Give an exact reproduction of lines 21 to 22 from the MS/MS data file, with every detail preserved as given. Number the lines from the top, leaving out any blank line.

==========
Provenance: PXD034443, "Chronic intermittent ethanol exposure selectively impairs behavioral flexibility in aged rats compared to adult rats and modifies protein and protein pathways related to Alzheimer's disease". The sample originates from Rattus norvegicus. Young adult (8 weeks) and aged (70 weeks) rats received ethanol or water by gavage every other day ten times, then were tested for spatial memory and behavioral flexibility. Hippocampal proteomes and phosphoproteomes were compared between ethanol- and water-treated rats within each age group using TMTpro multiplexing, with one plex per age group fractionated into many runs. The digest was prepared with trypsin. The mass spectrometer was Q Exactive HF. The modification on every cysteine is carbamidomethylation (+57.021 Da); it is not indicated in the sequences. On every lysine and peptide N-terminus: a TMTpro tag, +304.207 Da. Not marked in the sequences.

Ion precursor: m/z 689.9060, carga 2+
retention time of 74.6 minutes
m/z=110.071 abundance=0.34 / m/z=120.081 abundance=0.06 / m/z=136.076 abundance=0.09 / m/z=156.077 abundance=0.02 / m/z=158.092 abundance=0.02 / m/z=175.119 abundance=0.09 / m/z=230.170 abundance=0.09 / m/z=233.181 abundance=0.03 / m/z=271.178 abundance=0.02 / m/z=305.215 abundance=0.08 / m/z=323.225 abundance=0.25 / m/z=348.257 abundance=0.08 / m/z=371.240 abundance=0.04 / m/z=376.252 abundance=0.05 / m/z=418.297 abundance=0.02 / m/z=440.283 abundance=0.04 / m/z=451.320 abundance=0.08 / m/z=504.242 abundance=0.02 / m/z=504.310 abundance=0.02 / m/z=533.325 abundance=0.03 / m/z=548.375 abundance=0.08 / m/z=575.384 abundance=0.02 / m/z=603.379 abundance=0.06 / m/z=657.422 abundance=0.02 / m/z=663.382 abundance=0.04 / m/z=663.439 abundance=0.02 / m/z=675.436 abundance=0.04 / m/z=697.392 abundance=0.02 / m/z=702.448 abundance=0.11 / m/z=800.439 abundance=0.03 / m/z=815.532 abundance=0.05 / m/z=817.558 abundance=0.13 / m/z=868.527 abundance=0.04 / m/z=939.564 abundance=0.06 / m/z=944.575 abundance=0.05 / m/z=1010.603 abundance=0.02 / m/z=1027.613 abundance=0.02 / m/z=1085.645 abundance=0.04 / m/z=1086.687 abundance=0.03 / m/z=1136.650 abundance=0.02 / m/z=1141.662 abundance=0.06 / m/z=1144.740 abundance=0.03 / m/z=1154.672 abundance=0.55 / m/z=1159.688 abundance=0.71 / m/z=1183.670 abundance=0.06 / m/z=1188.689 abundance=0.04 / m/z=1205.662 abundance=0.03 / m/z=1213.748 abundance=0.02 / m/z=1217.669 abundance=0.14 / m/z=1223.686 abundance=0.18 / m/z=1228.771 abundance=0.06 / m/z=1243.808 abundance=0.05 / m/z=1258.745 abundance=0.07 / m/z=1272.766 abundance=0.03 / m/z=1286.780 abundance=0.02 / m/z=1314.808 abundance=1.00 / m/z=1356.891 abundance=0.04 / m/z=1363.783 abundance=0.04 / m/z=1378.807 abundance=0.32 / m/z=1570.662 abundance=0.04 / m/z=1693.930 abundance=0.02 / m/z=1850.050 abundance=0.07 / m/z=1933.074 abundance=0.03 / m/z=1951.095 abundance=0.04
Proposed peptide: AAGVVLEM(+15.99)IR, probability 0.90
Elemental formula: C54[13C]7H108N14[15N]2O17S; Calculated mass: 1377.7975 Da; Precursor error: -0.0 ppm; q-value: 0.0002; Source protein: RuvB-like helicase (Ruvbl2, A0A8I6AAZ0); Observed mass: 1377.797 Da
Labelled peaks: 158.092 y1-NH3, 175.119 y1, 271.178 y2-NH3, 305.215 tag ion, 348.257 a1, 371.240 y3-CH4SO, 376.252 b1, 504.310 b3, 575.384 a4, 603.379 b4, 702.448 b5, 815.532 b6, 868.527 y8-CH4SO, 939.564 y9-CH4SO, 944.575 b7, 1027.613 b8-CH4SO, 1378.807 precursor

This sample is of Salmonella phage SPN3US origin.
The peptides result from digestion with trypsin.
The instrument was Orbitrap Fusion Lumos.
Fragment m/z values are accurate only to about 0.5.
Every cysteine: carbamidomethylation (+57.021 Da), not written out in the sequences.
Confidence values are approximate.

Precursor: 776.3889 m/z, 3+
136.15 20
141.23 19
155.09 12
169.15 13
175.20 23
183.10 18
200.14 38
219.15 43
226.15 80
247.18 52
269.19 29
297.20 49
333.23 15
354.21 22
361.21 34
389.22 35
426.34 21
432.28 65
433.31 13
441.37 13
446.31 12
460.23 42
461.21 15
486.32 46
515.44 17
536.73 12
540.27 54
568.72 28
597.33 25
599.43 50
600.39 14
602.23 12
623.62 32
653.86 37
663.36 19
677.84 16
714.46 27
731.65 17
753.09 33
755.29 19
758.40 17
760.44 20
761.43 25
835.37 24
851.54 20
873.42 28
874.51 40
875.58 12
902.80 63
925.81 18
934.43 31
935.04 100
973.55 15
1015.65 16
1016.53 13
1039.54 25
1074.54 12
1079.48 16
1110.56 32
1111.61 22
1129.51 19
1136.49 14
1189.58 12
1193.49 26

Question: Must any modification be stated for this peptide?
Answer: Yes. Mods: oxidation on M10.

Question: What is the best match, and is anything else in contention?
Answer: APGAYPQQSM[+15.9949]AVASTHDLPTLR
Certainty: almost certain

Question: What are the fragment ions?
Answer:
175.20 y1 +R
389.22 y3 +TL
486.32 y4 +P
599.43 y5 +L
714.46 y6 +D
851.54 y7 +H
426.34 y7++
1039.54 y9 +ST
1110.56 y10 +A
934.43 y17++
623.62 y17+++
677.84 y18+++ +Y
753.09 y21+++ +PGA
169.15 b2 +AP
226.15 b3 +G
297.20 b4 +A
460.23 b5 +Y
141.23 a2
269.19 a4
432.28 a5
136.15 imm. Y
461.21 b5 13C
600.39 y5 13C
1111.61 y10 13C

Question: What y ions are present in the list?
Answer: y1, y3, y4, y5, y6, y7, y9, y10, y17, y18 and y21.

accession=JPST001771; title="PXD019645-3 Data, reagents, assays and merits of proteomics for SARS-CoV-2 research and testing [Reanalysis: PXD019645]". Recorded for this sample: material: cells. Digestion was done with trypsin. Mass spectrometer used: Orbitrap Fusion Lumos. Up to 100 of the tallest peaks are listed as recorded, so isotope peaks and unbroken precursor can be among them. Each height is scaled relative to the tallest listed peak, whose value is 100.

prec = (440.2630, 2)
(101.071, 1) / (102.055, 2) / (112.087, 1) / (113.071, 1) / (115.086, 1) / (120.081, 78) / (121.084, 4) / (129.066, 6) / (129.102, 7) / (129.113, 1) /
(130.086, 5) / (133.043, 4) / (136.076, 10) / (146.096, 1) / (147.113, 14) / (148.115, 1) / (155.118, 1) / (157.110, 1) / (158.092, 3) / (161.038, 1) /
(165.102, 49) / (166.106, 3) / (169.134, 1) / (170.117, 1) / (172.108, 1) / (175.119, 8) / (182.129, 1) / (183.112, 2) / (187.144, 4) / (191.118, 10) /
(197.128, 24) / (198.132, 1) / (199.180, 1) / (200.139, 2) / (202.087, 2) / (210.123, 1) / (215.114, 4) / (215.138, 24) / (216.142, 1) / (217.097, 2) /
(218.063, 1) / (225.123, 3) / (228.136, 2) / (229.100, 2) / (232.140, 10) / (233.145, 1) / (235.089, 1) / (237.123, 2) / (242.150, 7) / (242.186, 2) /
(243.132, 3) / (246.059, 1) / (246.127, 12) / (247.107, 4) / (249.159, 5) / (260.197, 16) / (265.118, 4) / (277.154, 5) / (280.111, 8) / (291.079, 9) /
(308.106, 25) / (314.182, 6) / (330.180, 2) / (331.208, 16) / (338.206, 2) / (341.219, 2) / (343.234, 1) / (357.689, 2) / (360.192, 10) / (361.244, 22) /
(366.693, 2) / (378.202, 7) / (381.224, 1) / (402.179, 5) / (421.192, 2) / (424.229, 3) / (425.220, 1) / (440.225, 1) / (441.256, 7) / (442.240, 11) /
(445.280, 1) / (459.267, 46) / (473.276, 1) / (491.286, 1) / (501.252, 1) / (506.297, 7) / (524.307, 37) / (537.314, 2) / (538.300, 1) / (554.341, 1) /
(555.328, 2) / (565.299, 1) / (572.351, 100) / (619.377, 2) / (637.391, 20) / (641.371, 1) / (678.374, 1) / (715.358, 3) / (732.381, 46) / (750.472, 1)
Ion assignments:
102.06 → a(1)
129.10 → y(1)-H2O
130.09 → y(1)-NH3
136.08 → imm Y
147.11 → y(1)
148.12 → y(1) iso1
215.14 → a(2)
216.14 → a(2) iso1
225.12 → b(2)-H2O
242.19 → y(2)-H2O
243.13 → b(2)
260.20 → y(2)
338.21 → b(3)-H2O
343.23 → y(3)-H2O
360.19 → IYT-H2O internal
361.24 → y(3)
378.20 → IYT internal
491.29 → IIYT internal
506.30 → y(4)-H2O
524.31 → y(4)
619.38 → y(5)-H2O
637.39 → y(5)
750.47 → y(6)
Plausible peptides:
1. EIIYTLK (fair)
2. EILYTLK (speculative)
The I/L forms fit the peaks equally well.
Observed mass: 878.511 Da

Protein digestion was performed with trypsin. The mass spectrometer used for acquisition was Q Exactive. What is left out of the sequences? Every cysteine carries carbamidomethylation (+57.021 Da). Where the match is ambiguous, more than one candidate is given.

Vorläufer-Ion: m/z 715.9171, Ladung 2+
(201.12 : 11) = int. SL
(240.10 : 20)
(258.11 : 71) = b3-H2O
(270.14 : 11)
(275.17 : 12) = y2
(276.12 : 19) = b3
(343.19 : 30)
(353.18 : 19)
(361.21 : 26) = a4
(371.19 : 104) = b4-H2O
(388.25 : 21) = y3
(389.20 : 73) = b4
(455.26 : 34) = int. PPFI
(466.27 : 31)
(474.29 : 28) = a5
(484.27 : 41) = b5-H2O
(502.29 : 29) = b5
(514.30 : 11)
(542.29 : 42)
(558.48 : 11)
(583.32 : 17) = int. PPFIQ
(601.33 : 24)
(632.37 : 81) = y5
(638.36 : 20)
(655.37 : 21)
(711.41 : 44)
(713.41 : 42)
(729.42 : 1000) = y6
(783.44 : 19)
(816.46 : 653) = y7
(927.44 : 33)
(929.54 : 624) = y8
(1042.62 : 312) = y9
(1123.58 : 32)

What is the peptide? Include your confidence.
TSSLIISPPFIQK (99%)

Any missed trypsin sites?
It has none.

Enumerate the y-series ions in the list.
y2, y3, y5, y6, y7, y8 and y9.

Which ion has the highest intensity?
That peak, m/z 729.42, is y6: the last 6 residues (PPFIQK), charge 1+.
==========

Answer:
200.14 38
219.15 43